Just under the ocean’s surface, could be one of the most reliable forms of renewable energy – tidal and wave power.
The world just got a little bit closer to tapping into the ocean’s tides as an energy source. Construction is nearly completed on MeyGen – the world’s largest tidal stream energy project. This array of turbines on the seafloor is expected to begin delivering to the grid in 2016. Its development could be the catalyst that the fledgling tidal energy industry needs.
Is blue the new green?
The seabed of the Pentland Firth’s Inner Sound of the coast of Scotland contains some of the most energetic water in the world. These environmental conditions make it the perfect location for MeyGen.
When it’s up and running, the 398-megawatt array has the potential to power 175,000 Scottish homes. While that’s nothing to sneeze at, the bigger picture is even more impressive: wave and tidal power could provide more than 20% of the UK’s electricity needs – imagine that on a bigger scale!
The unique characteristics of the site (where tidal streams reach up to 5m/second) coupled with the UK’s supportive political environment for marine technology are key to the story of MeyGen. And, the tidal project also has a unique Aussie connection.
The project’s developer Atlantis Resources was founded in Australia. While they’ve been based in Singapore since 2006, the early years of the company were spent developing tidal current turbine prototype designs and concepts off the coast of Victoria.
But the antipodean link doesn’t end there – Australian Ethical Investment is a key investor in the project, committing 9% of the capital raised by Atlantis Resources at its last capital raising.
A new direction for Australian Ethical
While Australian Ethical has an extensive history of investing micro-cap stocks via its Australian Shares Fund, it is the first time that the International Equities Trust has done so.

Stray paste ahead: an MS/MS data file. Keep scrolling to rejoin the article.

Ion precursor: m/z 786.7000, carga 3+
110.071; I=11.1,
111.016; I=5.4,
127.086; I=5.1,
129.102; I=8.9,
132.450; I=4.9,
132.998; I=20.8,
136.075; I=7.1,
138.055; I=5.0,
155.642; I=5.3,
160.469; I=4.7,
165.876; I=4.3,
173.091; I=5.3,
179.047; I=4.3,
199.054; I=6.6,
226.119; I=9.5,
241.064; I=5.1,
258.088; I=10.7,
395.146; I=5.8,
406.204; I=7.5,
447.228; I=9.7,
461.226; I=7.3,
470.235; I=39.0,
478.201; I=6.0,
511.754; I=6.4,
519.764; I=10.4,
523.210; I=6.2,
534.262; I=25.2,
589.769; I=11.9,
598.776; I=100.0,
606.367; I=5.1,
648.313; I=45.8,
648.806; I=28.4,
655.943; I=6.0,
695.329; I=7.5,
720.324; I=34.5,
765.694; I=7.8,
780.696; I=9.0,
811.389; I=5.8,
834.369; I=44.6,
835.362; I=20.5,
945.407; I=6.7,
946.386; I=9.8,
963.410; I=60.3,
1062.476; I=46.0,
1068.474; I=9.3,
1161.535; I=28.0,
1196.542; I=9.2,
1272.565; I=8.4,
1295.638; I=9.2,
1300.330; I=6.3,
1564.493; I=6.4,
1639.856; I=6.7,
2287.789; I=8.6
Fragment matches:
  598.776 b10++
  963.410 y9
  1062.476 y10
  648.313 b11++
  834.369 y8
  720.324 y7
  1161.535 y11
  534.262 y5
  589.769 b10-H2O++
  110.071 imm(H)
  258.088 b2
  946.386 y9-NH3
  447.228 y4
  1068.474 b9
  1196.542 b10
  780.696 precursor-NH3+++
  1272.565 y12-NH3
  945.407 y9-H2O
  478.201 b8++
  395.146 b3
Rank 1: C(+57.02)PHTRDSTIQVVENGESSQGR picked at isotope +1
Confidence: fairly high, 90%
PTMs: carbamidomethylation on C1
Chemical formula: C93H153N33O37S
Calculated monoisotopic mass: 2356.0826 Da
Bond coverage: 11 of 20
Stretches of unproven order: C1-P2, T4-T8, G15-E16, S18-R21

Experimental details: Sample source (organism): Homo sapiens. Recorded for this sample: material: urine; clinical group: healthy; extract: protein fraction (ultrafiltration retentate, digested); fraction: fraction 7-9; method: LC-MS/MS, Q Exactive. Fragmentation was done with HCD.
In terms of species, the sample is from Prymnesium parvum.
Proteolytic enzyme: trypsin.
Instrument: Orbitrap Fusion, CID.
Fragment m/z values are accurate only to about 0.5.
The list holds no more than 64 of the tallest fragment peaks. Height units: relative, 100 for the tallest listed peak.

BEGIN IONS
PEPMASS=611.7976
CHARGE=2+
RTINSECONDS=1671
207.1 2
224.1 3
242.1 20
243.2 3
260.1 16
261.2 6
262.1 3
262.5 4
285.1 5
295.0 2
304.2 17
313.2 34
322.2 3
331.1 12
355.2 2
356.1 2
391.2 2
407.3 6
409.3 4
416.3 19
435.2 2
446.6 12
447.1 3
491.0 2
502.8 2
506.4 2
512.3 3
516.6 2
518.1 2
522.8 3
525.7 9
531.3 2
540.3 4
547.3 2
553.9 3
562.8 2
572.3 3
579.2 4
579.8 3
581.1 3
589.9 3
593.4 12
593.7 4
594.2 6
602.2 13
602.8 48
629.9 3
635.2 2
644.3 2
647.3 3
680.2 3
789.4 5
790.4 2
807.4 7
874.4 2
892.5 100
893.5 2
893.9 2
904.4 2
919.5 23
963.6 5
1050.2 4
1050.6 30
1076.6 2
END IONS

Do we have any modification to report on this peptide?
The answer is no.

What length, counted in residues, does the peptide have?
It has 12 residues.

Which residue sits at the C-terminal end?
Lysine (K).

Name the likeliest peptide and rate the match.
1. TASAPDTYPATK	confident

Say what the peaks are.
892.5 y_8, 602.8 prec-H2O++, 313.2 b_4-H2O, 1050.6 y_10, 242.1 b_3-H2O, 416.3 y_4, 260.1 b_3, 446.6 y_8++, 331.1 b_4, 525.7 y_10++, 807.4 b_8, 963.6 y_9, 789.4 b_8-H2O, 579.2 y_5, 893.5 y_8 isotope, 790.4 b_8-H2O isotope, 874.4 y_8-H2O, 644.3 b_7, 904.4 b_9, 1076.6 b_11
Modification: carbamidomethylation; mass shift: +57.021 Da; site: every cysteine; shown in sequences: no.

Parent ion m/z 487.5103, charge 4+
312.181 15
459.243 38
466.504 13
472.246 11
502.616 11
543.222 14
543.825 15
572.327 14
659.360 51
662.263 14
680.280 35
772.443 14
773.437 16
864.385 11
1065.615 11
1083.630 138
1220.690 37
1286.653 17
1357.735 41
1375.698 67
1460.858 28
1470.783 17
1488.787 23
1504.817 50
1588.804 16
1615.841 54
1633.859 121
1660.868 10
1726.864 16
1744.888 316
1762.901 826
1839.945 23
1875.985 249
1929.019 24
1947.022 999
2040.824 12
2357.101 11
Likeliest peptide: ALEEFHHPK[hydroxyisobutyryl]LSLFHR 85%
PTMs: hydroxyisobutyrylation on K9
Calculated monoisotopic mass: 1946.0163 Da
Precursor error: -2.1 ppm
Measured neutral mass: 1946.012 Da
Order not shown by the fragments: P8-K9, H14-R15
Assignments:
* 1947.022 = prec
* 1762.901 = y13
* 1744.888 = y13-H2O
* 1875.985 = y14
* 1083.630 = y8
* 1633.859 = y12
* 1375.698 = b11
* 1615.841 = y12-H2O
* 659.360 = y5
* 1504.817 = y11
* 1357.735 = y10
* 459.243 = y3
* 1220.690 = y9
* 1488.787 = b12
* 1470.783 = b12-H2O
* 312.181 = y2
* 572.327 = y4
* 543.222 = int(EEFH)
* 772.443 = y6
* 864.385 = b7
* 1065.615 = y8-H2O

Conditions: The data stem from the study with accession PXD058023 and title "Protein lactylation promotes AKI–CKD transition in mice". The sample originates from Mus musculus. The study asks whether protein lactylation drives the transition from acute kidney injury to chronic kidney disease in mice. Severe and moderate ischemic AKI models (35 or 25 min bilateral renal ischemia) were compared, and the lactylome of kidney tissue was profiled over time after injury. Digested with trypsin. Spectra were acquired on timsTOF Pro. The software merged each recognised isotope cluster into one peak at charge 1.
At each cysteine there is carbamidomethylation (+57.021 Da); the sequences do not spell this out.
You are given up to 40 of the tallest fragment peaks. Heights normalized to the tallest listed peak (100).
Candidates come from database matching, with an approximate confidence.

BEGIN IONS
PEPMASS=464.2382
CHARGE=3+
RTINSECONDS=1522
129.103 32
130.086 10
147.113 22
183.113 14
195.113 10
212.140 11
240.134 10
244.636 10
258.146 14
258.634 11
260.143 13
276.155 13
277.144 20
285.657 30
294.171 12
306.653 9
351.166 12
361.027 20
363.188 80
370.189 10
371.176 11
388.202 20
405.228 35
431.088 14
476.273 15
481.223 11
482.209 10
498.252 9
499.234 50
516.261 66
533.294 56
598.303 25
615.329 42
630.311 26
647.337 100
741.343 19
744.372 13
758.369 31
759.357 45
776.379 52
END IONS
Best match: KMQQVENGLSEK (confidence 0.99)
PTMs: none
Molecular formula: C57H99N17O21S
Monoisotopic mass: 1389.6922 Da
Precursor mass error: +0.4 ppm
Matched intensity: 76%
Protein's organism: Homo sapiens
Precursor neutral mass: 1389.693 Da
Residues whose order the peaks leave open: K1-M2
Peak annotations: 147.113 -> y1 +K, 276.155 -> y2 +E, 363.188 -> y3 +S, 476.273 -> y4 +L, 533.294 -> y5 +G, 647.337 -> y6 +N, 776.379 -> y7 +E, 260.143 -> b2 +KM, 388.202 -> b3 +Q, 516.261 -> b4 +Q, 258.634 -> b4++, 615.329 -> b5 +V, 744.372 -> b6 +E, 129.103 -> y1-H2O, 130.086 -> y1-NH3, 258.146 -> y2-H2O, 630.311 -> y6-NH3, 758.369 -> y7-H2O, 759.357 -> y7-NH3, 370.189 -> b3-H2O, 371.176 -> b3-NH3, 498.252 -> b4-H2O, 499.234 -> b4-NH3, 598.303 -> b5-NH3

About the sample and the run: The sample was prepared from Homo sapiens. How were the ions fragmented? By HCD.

The decision to support the initiative is due to the project’s potential says Portfolio Manager Nathan Lim. “We believe this particular project has real commercial value. It will generate positive cash flow because a robust energy price has been guaranteed by the UK government.”
The MeyGen project also delivers on what Nathan sees as one of the mandates of Australian Ethical’s International Shares Fund – to support innovation in clean-tech delivery. “Investors want us to go out and look for cutting edge technology. Not technologies that are never going to work – we are not a charity – but things that have real commercial value,” he says.
Tidal stream – what’s it all about?
Tidal stream technology utilises underwater wind turbines that sit inside the current caused by the tides found near coastlines and harbours. Water is 800 times denser than air so tidal stream turbines are a fraction of the size of a comparable wind turbine.
The biggest advantage ocean-powered renewable energy has over wind and solar is it’s consistency; the moon’s cycles are regular and calculable, and so tidal power is very predictable. For a grid operator, this makes it highly attractive. Wind and solar are affected by weather conditions – they need high winds or clear sunny skies to operate. Because they are so dependent on variable weather conditions, the amount of energy they are likely to produce day-to-day is difficult to predict.